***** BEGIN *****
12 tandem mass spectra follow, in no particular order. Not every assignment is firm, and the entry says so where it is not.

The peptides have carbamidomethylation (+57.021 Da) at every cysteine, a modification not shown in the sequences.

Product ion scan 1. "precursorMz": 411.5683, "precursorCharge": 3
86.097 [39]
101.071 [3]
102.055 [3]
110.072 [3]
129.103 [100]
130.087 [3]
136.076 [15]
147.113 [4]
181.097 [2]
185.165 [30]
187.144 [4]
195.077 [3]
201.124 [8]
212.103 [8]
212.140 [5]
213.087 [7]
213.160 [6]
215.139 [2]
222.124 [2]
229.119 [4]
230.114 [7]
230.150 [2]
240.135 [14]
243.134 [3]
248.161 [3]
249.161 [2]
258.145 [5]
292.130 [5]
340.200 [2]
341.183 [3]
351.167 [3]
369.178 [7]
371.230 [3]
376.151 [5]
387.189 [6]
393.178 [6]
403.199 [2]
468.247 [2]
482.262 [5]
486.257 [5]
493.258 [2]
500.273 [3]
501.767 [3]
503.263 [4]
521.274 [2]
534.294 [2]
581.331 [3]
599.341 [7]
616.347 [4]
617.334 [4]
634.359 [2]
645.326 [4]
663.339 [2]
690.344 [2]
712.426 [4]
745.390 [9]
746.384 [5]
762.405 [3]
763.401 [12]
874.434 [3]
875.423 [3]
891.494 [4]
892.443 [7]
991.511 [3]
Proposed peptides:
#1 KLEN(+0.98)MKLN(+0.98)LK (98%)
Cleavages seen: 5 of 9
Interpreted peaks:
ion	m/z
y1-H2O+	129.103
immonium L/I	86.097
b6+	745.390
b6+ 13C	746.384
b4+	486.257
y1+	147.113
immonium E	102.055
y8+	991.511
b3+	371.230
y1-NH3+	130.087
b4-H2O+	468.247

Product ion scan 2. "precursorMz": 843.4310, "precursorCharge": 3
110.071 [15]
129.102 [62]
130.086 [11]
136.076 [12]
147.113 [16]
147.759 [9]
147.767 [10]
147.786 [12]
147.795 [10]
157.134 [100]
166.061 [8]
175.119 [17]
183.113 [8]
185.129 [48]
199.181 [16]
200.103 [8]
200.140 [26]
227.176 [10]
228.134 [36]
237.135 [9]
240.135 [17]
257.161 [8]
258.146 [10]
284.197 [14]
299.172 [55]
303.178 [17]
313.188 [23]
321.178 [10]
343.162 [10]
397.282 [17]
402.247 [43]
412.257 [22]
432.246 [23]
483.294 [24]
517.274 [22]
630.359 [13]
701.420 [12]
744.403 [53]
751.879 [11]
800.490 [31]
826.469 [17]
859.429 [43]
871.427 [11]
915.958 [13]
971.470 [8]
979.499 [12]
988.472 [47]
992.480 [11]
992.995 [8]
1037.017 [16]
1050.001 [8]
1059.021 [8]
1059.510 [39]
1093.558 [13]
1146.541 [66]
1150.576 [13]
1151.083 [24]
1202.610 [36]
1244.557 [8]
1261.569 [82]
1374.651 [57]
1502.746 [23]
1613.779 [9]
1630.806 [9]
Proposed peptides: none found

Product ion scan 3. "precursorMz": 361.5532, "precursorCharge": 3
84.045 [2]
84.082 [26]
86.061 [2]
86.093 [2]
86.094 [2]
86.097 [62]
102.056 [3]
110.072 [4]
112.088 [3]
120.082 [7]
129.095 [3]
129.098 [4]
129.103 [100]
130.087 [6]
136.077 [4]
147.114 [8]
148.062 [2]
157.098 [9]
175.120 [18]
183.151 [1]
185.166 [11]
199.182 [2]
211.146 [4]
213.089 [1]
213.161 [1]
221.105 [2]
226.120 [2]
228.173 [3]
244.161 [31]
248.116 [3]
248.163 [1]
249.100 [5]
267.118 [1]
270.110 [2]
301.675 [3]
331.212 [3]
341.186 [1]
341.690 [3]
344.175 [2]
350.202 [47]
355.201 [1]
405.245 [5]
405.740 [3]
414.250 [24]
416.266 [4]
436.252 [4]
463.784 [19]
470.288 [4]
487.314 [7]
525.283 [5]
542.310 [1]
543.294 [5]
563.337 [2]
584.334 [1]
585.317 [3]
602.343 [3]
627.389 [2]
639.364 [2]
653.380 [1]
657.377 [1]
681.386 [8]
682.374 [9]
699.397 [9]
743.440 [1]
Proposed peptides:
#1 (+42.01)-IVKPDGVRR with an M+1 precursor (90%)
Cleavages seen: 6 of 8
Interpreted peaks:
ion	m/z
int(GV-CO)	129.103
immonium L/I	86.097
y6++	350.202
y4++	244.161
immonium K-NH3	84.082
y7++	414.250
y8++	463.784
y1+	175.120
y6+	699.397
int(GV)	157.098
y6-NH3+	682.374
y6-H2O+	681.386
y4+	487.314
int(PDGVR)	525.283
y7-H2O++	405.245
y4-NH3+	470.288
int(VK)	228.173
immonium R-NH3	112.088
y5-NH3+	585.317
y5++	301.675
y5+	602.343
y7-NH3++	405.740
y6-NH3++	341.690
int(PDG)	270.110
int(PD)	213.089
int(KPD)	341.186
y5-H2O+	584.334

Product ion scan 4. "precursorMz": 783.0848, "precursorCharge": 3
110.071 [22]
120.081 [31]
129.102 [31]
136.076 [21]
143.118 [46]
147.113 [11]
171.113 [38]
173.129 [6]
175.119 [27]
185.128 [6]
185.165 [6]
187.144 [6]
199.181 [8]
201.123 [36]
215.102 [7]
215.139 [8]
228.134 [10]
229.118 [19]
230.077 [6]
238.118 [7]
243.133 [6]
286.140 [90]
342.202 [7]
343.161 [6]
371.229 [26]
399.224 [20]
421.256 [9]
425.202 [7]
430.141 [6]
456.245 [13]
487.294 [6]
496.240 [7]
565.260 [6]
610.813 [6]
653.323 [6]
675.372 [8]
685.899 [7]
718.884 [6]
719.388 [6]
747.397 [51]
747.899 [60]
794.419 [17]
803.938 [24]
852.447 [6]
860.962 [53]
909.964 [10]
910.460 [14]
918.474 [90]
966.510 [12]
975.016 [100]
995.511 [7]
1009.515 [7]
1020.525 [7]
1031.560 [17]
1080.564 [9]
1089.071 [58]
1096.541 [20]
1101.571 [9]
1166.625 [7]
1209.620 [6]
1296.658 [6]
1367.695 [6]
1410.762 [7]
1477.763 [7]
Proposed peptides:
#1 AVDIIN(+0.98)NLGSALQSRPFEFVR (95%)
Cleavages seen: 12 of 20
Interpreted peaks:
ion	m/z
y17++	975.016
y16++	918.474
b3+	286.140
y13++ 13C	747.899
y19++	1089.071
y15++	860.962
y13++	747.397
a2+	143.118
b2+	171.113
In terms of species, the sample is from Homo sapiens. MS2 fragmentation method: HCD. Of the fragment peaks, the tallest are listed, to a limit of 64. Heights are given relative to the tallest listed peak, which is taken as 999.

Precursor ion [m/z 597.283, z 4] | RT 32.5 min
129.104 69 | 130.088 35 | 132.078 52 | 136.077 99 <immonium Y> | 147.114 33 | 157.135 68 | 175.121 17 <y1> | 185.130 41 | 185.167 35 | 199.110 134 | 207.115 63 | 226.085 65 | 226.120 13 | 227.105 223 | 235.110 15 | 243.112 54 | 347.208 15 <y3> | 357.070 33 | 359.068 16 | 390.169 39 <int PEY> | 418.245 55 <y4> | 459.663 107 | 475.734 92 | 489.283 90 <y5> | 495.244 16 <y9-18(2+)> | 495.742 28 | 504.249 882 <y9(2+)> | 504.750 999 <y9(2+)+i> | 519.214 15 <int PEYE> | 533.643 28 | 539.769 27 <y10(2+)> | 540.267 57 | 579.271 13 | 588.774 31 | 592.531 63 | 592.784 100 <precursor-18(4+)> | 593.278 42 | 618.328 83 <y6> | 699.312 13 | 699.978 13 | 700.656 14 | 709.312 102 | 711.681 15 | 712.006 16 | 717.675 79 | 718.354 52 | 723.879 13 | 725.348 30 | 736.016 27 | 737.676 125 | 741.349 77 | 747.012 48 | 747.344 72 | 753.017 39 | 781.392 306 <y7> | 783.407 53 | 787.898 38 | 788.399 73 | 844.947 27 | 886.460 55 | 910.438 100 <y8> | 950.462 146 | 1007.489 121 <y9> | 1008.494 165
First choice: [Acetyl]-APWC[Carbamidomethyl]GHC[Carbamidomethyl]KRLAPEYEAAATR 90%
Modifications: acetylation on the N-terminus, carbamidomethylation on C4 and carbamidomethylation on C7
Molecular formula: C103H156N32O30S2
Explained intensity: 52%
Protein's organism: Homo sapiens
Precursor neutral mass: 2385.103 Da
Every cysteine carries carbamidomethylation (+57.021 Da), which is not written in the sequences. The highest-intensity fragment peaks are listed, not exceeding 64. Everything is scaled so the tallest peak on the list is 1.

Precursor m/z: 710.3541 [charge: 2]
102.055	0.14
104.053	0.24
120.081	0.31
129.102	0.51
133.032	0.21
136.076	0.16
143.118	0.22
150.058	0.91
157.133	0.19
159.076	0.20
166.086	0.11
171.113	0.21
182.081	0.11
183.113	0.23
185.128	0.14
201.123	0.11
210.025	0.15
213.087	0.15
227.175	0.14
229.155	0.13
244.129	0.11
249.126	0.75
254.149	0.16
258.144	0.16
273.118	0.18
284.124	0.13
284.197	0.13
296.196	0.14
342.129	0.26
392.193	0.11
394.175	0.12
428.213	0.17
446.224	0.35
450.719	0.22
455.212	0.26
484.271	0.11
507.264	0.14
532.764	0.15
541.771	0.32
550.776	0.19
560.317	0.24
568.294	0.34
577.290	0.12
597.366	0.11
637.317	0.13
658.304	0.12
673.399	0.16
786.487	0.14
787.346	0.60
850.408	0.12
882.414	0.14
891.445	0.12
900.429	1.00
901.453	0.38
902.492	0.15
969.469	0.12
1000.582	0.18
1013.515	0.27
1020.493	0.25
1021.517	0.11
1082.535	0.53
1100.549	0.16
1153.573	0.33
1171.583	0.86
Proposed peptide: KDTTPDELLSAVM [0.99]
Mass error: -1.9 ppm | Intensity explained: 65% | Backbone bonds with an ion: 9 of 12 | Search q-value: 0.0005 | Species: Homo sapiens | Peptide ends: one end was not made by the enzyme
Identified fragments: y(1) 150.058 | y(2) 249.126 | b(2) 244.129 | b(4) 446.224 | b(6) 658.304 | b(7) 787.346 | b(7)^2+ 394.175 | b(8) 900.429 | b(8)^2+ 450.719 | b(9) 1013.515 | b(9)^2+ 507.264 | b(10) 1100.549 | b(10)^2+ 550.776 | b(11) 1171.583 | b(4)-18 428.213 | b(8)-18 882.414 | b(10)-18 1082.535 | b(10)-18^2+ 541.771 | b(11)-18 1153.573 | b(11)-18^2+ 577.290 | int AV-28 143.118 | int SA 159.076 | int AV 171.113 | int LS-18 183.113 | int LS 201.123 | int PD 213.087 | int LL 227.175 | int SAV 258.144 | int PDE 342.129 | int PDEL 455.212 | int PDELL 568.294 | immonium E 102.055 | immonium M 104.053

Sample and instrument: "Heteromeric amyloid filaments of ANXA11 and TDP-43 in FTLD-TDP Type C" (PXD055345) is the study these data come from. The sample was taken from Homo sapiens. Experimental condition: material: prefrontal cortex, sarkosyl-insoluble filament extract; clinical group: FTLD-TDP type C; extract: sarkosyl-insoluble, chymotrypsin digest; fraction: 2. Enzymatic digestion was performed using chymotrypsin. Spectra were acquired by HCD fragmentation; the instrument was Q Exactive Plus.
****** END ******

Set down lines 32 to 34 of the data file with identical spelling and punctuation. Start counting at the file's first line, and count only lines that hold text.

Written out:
340.200 [2]
341.183 [3]
351.167 [3]